Clemson University in South Carolina was given a $1.1 million grant from the Department of Energy to help expand the use of mass timber. Researchers there are developing a floor system made of cross-laminated timber panels that can span about 40 feet, double the current industry practice. They are also looking at ways to dovetail the system with other building components, such as duct work and electrical conduits.
Such an all-in-one system would reduce the need for as many structural beams and potentially speed up construction, said Dustin Albright, assistant director of the university’s School of Architecture.
“We want to come up with an all-in-one approach to the floor system that allows the flexibility to get in and access those components, but do it in a way that’s all timber,” he said.
Clemson has two mass-timber buildings on its main campus: the Samuel J. Cadden Chapel and the Andy Quattlebaum Outdoor Education Center, which uses Southern yellow pine. Researchers have installed wireless moisture and vibration sensors at the recreation center, completed in 2020, to gather data on the building’s long-term performance.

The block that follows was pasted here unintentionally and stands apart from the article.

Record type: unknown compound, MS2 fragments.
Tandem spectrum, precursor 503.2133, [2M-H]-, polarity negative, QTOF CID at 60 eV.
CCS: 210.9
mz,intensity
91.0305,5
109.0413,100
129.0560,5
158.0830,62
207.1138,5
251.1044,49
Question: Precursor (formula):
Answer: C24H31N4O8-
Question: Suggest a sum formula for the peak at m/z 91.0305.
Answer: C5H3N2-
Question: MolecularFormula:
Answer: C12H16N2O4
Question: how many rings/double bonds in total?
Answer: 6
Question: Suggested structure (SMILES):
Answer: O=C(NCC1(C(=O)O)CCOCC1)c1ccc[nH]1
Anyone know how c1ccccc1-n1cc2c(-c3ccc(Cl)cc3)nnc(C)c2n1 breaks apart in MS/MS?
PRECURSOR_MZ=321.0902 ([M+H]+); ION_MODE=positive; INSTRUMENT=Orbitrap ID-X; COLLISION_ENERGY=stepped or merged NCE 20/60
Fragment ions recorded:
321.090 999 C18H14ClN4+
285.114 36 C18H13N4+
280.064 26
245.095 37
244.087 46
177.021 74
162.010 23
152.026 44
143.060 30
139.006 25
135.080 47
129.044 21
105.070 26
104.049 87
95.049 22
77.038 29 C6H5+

Various universities are researching the viability of local manufacturing. Michigan State is tracking demand for mass timber, and analyzing what the full supply chain might look like, in the interest of providing that information to prospective manufacturers, Ms. Lupien said.
At the University of Maine, landowners, architects, lumber manufacturers and construction companies share information through the Maine Mass Timber Commercialization Center, in hopes of eventually making the business case for manufacturing cross-laminated timber.
Britain’s top financial official started the year with a plea. To those who retired early in the pandemic or have not found the right job after furlough, Jeremy Hunt said, “Britain needs you.”
Many analysts have concluded the British economy is stumbling partly because it doesn’t have enough workers. The Bank of England has slashed its expectations about Britain’s economic potential, suspecting that there is little prospect for growth in the labor supply. Without additional workers, productivity and economic activity will falter.
Employment dropped around the world during the worst of the pandemic, but unlike elsewhere, in Britain it hasn’t rebounded. The number of working age people counted as “economically inactive” is still about 490,000 higher than in February 2020, according to data from the Office for National Statistics published Tuesday. Nearly two-thirds of them are over 50.